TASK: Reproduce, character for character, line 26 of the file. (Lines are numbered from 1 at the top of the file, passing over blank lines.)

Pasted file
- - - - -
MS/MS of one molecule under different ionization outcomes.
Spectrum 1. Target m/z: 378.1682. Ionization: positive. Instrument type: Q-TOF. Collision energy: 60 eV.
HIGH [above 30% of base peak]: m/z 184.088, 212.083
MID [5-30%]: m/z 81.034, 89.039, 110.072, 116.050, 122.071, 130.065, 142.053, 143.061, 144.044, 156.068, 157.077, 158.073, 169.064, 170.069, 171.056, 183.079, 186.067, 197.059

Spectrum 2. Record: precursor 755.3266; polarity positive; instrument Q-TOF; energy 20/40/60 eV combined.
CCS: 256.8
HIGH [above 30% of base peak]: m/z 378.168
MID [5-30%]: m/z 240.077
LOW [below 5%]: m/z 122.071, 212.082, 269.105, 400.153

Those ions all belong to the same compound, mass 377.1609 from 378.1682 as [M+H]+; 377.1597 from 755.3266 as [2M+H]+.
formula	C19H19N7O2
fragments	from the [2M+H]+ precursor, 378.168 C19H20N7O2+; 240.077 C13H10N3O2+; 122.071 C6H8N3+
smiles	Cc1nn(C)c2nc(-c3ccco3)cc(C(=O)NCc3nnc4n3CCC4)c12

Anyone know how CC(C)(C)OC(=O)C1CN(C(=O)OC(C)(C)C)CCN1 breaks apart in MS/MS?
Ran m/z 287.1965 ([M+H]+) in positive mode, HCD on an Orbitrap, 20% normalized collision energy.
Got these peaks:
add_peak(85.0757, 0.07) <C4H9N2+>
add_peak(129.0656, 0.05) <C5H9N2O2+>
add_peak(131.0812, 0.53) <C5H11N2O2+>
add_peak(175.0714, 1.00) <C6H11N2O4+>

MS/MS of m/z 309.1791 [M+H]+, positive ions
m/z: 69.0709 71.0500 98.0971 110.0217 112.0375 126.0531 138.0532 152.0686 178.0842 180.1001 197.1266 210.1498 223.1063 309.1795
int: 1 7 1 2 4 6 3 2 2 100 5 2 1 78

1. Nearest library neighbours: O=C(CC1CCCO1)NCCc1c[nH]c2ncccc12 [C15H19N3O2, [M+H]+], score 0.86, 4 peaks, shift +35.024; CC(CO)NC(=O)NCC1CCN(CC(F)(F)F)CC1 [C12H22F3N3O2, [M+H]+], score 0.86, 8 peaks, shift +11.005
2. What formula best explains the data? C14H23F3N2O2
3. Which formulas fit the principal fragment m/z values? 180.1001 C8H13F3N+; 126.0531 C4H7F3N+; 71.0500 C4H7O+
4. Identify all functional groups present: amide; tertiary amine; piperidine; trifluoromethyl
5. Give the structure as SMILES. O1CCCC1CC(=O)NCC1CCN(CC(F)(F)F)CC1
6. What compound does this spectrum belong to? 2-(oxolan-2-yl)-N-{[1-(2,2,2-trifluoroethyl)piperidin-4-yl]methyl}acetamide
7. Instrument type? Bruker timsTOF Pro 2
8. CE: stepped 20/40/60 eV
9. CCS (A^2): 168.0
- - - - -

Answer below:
3. Which formulas fit the principal fragment m/z values? 180.1001 C8H13F3N+; 126.0531 C4H7F3N+; 71.0500 C4H7O+